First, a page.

• Apartheid (racial segregation) ended in South Africa in 1994. It is therefore, a very, very recent event and I’m amazed at how this country has been dealing with its complexities, evolving in such an admirable way (in spite of everything) ever since. Madiba, maybe.
  • Homo Sapiens, our ancestors, are said to have lived in South Africa (and yes, there’s undeniable DNA evidence that we all come from black people – the San or Bushmen). There’s an interesting archeological site/museum in the Johannesburg area called the Cradle of Humankind which is, I believe, worth a detour.
  • The three capital cities are: Pretoria (administrative), Cape Town (legislative), Bloemfontein (judicial). However, Johannesburg is the main economic hub.
  • Nelson Mandela spoke Xhosa, the “click” language, spoken by the first people, the Bushmen (if you’re curious to learn more about the clicks, click here).
  • If someone tells you to stop at the robot, that means a traffic light and it definitely means you are in South Africa.
  • Bartolomeu Dias discovered the Cape of Good Hope in 1487. Bloody Portuguese. They arrived the first, the Dutchies only came second in line. Then came the English and the French. Things got messy.
  • You greet someone with “Howzit?” And everyone is either a brother or a sister.
  • Goodies: braai, pap’n sous, biltong, potje, boereworst, rusk – they all sound strange but are assuredly lekker, man!
  • Heritage Day (24th September) is National Braai Day (everyone’s favourite). Now here’s a nation who believes in barbecue and is proud of it! There is even a braai song.
  • The Indian and the Atlantic Oceans meet at Cape Agulhas.
  • Soweto, where Nelson Mandela lived on Vilakazi street for some years, comes from SOuth WEstern TOwnship. The street is reputed for having hosted two Nobel Prize winners: Mandela and Desmond Tutu.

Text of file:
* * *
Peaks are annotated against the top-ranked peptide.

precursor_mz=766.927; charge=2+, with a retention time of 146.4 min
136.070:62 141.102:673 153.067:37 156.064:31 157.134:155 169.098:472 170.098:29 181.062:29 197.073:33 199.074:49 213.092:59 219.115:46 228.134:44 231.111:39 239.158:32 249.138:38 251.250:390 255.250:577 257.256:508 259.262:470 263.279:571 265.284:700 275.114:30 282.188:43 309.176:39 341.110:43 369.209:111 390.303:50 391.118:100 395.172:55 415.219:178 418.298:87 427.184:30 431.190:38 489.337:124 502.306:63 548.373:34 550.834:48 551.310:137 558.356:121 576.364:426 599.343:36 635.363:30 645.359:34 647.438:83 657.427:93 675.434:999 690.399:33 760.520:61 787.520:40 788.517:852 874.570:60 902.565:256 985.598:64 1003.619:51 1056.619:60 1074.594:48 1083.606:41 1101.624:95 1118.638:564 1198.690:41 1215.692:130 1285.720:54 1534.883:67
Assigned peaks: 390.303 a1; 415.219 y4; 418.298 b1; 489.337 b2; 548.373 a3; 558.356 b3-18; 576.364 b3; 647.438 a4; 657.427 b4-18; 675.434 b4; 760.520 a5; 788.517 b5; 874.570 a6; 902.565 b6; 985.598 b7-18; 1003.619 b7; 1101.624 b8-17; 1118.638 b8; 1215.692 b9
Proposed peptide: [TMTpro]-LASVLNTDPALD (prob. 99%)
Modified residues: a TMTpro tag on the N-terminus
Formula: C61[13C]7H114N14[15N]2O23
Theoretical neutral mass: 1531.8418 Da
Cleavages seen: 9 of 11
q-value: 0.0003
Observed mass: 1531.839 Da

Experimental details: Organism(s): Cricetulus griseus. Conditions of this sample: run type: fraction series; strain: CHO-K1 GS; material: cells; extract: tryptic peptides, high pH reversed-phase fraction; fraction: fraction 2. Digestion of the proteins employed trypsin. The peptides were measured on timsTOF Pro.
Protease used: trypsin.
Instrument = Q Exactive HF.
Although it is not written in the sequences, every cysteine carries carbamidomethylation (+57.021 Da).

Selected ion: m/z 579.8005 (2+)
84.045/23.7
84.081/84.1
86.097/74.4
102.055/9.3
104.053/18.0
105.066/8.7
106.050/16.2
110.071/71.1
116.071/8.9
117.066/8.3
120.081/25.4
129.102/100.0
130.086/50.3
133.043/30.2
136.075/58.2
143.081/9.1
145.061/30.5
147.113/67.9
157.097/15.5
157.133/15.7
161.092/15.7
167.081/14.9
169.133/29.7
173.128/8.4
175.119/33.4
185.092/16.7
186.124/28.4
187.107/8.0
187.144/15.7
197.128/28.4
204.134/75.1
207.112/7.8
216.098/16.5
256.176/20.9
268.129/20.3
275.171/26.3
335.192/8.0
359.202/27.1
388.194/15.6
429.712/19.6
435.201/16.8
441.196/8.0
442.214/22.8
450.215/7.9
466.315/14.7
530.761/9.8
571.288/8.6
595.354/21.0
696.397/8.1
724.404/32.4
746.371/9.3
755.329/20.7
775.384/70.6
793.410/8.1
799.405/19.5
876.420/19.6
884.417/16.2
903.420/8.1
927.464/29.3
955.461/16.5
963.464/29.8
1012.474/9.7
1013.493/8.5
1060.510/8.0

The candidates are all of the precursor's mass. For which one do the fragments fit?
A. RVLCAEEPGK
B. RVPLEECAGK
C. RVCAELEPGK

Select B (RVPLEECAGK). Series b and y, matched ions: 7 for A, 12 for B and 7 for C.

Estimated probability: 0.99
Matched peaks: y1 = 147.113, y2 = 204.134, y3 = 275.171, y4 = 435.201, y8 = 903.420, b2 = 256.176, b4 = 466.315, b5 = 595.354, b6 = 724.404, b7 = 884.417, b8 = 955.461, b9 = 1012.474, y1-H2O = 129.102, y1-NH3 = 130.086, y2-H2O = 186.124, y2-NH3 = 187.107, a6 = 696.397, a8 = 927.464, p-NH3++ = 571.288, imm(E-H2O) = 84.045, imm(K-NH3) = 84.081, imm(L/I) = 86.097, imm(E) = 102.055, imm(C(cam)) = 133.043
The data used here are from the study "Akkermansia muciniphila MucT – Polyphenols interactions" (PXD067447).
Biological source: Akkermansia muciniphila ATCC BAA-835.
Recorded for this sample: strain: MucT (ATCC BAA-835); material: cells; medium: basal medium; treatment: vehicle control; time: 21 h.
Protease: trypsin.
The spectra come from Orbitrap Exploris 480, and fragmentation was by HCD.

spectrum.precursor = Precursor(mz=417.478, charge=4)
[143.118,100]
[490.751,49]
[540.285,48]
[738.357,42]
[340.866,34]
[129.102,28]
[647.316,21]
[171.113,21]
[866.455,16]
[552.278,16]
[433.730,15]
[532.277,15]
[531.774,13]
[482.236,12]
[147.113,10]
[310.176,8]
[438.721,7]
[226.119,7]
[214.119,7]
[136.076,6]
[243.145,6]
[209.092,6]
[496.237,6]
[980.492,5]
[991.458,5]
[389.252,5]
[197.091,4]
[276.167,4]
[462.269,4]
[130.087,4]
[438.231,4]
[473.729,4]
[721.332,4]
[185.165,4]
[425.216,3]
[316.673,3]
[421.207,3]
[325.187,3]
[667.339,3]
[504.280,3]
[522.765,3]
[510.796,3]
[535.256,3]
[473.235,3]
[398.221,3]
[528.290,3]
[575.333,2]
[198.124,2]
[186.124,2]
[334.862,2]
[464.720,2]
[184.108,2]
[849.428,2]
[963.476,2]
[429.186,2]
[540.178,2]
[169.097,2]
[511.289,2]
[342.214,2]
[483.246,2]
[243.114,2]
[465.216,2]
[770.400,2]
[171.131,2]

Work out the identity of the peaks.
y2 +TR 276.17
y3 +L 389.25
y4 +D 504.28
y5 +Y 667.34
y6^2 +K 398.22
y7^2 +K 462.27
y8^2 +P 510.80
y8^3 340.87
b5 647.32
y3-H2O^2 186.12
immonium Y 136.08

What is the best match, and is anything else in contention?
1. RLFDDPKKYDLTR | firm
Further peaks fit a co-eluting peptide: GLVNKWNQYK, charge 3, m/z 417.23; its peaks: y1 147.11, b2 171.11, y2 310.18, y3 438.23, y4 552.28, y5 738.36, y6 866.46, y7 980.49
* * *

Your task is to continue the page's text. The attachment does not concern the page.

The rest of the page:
• Important: forget everything about those places that produce amazing wine. Chile ranks high, but this is the wine Paradise. Period. Pinotage (cross between Pinot Noir and Cinsaut/Hermitage) is South Africa’s unique grape variety. Totally braai- and chocolate-friendly!
  • The Big 5 that you want to be spotting are: the lion, the buffalo, the elephant, the leopard and the rhino.

Some of my favourite SA artists and songs:

mandela2I wanted  to mark this Mandela Day by turning my eyes once more towards his country, one that he cherished so much, and  show my appreciation as a traveller/tourist for having discovered it myself. I was in South Africa the last year when Mandela was still alive, although in hospital, and went back few months after his death. I’m grateful to have seen the colours of the Rainbow Nation and to carry them in my heart.

It is also my way of saying “thank you” to people, friends, all those human angels who inspired, encouraged, invited me, spent time with me, took me by the hand and explained South Africa to me, drew maps for me, told me the stories and had me listen to the songs that make me go back again and again. You brought richness into my world. And it stays, wherever I may go.